List: Paul Gravett names The Best of 2009: Classic Comic Reprints. At #6, it's The Brinkley Girls: The Best of Nell Brinkley's Cartoons 1913-1940: "Trina [Robbins] follows up her thorough biography of Brinkley with this oversized collection of Sunday 'comics,' often more like ravishing illustrated romantic yarns of big hair, clothes and emotions, but stunning to linger over and revealing in their period mood and concerns. In their time, Brinkley’s spirited, vivacious females were as iconic and inspirational in early 20th century America as the famous Gibson Girls before her. They truly deserve this gorgeous commemoration."

List: On the annual Fun Fifty countdown at Bully Says: Comics Oughta Be Fun!, at #15, Tales Designed to Thrizzle Vol. 1 by Michael Kupperman: "Without hyperbole, Thrizzle is simply the funniest, most guffaw-out-loud comic book they're going to have to pry out of your cold, dead hands when you die laughing. ... Thrizzle's stuffed from front cover to impressive back page blurbs with Kupperman's splendiferous pulps-meet-woodblock-print artwork and lunatic stories, it's one of those rare humor books that actually is downright hilarious."

Reviews: Nick Gazin of Vice (link NSFW) weighs in on a number of titles:

"I love Unlovable. Take that, book title. ... Unlovable 2 is a fun and funny read all the way through. ... Girls are gonna like this book and dudes are gonna like this book. It’ll remind you of how stupid you were and also of suburban sadness and realizing that your high school crush will probably never love you back."

"[High Soft Lisp] is incredible... The world in this book is one I wouldn’t want to live in but I can’t stop thinking about the story of Fritz."

"...[Almost Silent] is a really good book and Jason is a strong cartoonist. He does a lot with his simple-but-well-drawn characters and little to no dialogue. ... For $25 you get a nice sampler of what Jason can do. This is entirely worth owning."

Review: "The Definitive Prince Valiant Companion is the indispensable guide to the strip and a must have for its legions of fans new and old. Fantagraphics has been re-printing these original strips in chronological order in beautiful hardcover volumes and this guide makes the perfect complement. ... No matter how long you’ve been a Prince Valiant fan…one year or seventy years, you’re certain to find this book informative and entertaining. Fantagraphics has produced another spectacular book!  Grade A" – Tim Janson, The Gouverneur Times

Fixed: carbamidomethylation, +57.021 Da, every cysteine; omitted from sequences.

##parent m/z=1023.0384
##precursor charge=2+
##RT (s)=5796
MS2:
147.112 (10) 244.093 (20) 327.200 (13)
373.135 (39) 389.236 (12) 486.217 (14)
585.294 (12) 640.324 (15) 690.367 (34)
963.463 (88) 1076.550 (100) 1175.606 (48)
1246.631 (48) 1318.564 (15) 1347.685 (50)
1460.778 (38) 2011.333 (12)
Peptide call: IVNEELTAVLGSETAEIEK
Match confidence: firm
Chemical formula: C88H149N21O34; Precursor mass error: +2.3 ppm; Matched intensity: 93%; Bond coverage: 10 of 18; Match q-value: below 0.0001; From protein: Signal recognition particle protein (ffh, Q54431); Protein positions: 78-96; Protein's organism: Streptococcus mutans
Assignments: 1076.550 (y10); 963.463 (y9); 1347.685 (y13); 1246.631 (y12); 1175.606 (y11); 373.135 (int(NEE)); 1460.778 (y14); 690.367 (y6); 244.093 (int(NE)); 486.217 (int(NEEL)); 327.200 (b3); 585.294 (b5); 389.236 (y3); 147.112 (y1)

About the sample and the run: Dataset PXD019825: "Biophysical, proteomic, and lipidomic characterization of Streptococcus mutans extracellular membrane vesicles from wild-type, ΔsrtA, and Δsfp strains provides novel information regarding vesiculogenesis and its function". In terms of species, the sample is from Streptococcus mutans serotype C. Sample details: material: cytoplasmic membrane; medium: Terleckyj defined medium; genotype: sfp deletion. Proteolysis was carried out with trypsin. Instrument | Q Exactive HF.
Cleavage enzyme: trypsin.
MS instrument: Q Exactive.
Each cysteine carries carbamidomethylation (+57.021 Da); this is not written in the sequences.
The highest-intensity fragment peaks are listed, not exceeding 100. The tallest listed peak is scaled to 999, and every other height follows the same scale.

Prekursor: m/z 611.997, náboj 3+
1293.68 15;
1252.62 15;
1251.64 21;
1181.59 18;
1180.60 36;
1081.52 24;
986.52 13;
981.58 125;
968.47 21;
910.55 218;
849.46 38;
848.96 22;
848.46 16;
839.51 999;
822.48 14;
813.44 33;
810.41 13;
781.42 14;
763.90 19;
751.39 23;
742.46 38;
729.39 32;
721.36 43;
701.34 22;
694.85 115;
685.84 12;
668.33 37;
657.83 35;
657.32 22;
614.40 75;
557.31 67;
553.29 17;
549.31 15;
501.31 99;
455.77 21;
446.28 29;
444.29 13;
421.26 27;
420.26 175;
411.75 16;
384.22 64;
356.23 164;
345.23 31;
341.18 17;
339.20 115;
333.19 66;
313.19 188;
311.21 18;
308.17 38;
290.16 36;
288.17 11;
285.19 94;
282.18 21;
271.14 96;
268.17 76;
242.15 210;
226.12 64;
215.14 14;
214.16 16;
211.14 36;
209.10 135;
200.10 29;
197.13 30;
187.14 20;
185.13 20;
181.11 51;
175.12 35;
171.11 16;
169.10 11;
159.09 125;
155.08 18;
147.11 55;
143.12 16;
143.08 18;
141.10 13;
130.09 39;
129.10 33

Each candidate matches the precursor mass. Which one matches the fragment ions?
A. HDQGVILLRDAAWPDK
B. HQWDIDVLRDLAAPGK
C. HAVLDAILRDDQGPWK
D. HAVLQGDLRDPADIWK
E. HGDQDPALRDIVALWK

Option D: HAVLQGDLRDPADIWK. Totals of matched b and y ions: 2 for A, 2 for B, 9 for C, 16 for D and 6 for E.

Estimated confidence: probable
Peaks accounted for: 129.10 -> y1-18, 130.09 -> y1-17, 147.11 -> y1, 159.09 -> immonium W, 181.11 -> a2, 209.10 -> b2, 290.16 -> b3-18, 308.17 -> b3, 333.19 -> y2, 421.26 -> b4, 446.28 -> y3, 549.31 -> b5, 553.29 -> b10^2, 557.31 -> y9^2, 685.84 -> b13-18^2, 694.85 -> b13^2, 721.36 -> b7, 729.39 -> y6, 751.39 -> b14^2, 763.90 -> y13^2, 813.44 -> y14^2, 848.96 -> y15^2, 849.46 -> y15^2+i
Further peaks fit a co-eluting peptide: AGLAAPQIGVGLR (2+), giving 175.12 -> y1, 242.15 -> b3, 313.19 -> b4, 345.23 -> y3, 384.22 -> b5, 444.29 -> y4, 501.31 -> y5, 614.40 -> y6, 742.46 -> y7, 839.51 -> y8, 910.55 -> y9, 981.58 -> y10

Review: "Similar to Charles Addams and Gahan Wilson, Jason relies on the humorous side of horror in these mostly wordless tales. ... Throughout the sublime Almost Silent, Jason examines traditional relationships and social norms via a deliciously warped lens, quite probably one constructed by Dr. Frankenstein himself." – Rick Klaw, The SF Site: Nexus Graphica (spoiler alert!)

Review: "I can’t think of a better single volume of what the period style of fast looked like in practice than last year’s Supermen! anthology. Yes, there’s an added winnowing by genre but that just sharpens the sense of the reductive visual and narrative requirements that were standard for the hot new gravy train that hit the business." – Rich Kreiner, "Yearlong Best of the Year," The Comics Journal

Review: "As a whole, I like Abstract Comics a lot. I’d say that it works like a good art exhibition, or at least an exhibition unburdened by obligations to teach history, one in which multiple formal and aesthetic connections are there but not shouted out, rather left to be discovered (or not) by the strolling viewer according to his or her inclinations." – Charles Hatfield, Thought Balloonists

Plug: "[Steven] Weissman's work is very often like a brain-damaged Charles Schulz... His newest book, Chocolate Cheeks, raises the stakes in a really dramatic way. I think this might be his last book in this series, but it goes out with a doozy of a book." – Paul Constant, The Stranger

Plug: "Matt’s response to my squeeing over the announced May, 2010 publication date of Tales Designed to Thrizzle #6: 'Yes, as there were so many plots unresolved in the last issue. Who won, blimps or holes??'" – TofuPunk.com (I don't know who Matt is – ed.)

Plug: "With new work by the likes of Johnny Ryan, Max Andersson, Sam Henderson, Stephane Blanquet, Doug Allen, Michael Kupperman, Mack White, and Jeremy Onsmith, Hotwire 3 is certain to deliver the psychic jolt it promises." – Richard Cowdry, Love the Line

Plug: "Since Beatriz 'Penny Century' Garcia is my favorite Love & Rockets' Locas, I'm very excited to see the advance solicitation for the new soft cover Penny Century... In my opinion, the soft cover collected volumes are the best way to read Love & Rockets. They are the easiest way to follow the reading order, and with the cheap price of $18.99, you can't find a better launching point for one of the most regarded independent comics of all time. " – The Star Clipper Blog

Analysis: Abstract Comics contributor Derik Badman posts an in-depth email discussion between himself and critic Craig Fischer about the book 

Interview: The Daily Yomiuri's Tom Baker talks Usagi Yojimbo with Stan Sakai: "I think the first few years I really tried to make him cute and cuddly like a stuffed animal, whereas the stories tended to [take] a more dramatic turn. So I think the character has changed. Most of it's unconscious on my part." (via The Comics Reporter )

Contest: Arrested Motion is having a drawing to give away a copy of Rock Candy: The Artwork of Femke Hiemstra along with a signed exhibit card and limited-edition giclee print!

Things to see: 2/5/10
Written by Mike Baehr | Filed under Things to seestaffLaura ParkJim WoodringJaime HernandezDash ShawBen CatmullBarry Windsor-Smith 5 Feb 2010 4:07 PM

Feast your eyes — follow links for larger/complete versions:

Janice by Jaime